In contrast, Taylor Maritime, and to a lesser extent Tufton Oceanic, which lease ships, “have been going gangbusters” in the post-Covid environment. Partly that is because supply chains are operating less efficiently than they used to, with ships having to queue outside ports for longer; partly it’s a reflection of the fact that no one was actually building ships at all during the pandemic, and so there is currently a pronounced shortage of new supply.

Thomas McMahon, an analyst at Kepler, agrees that Taylor Maritime is particularly attractive because it focuses specifically on ‘handy size’ ships. These are small enough to dock at many ports and therefore more flexible and less sensitive to economic downturns than massive container ships; they are also in particularly short supply.

The upshot, says Carthew, is that “Taylor Maritime’s fleet is currently achieving an average gross cash yield of 29% on its vessels” on average rental periods of eight months. The trust’s net asset value is up a massive 84% over the year to 27 June.

Yet its shares have fallen by 11% over the past month, on the back of broader negative sentiment, and it now sits on a hefty 24% discount despite its strong performance.

“It doesn’t make sense,” says McMahon. “People are understandably wary of economic sensitivity, but I think Taylor Maritime looks very interesting on such a wide discount, given the current supply/demand imbalance over the coming years and the fact that there is an expert manager at the helm.”  

Carthew and Gilligan agree that it’s an interesting proposition. However, investors need to go in with their eyes open, keep an eye on the shipping market (Carthew recommends watching the Baltic Dry Index) and be willing to accept inevitable cyclicality and volatility along the way.

The forestry sector has a chequered past, as Gilligan explains: “Two overseas forestry funds launched on the London market years ago, but both proved very disappointing and shareholders lost a lot of money due to poor management, high costs and currency issues, amongst other things.”

As a consequence Foresight Sustainable Forestry, which launched last November, is the only option. Focusing on the UK, it is acquiring a mix of mature forestry and pastureland which it is converting to forestry.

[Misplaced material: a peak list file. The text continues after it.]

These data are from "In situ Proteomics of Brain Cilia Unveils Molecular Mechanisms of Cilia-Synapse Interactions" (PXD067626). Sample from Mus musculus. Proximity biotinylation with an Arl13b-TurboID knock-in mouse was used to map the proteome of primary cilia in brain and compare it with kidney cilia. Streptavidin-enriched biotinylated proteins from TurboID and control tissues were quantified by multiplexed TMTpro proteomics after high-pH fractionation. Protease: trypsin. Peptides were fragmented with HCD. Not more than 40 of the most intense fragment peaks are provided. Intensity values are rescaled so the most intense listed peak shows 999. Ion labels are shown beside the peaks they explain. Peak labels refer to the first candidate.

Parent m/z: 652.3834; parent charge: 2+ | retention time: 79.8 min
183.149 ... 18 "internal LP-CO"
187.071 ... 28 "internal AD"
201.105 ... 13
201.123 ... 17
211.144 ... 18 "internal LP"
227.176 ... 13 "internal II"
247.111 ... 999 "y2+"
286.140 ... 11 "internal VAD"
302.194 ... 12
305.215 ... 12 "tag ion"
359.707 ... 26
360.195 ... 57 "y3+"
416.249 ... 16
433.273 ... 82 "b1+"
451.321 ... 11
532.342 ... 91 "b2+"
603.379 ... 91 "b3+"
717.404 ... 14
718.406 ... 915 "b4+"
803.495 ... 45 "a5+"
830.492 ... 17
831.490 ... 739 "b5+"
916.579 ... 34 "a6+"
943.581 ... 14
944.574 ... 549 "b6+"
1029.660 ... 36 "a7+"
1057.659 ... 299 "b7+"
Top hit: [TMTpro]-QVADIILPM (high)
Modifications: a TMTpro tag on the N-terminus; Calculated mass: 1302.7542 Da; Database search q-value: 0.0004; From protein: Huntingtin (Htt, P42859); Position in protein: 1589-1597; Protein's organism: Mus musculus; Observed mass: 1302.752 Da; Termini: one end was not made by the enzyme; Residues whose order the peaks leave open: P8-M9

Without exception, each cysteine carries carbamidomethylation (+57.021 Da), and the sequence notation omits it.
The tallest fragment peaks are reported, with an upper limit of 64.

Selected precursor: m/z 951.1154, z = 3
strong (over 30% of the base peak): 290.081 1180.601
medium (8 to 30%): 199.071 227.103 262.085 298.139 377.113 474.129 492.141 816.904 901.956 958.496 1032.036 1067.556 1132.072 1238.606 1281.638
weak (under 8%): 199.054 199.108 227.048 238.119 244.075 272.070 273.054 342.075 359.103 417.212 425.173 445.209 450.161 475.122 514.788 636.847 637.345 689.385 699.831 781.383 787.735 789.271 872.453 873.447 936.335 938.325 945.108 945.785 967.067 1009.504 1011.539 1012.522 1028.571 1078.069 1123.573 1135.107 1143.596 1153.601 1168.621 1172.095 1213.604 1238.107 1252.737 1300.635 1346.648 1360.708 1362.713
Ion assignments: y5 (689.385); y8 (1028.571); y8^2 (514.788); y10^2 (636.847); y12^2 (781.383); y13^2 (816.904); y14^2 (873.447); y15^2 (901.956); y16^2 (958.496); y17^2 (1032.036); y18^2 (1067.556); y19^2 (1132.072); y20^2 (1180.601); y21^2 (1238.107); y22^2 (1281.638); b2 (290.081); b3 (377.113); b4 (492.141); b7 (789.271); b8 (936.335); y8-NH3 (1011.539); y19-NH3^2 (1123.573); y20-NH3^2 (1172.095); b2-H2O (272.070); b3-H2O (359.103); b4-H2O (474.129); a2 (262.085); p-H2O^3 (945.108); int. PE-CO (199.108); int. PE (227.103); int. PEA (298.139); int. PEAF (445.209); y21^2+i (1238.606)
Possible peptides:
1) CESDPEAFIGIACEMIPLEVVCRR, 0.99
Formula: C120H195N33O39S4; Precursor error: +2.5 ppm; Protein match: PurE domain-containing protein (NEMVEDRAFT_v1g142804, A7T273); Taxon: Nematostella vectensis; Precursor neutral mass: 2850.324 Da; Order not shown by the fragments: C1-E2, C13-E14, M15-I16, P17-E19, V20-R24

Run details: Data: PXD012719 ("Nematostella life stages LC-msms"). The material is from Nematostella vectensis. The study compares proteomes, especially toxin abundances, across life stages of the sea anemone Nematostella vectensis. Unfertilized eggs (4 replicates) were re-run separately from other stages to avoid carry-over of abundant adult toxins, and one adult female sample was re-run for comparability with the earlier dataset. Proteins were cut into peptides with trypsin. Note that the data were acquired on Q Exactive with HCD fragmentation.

Conversion immediately increases its capital value: “Foresight estimates that poor livestock land sells for £10,000 a hectare while estimates for commercial forestry land puts it at £26,000 a hectare,” says Gilligan. It also attracts government grants for tree-planting.

In addition, because of the role of trees in sequestering carbon, in due course the managers will be able to sell carbon credits to companies looking to offset their carbon emissions.

“It’s important to recognise that this trust is not currently yielding anything, although there will be an income stream from timber harvested down the line,” says Carthew. It’s basically a capital growth play at this stage; Foresight estimates total returns of inflation plus 5% a year.

He sees it as a good long-term “buy and forget” choice, given the importance of tree planting in mitigating climate change and also other environmental issues such as water and soil management. McMahon suggest it will appeal particularly to investors looking for investments with strong environmental credentials.

The timber market is of course something of an unknown, but the UK is keen to become more self-sufficient, and there are ambitious housebuilding targets for the foreseeable future which should help to support it.

The fact that the trust is on a 3.7% premium and has just raised a further £45m on top of the initial £130m achieved when it listed last year suggests that it strikes a chord with investors. “These are early days for FSF, buts its simplicity and low running costs set it apart from its predecessors,” adds Gilligan.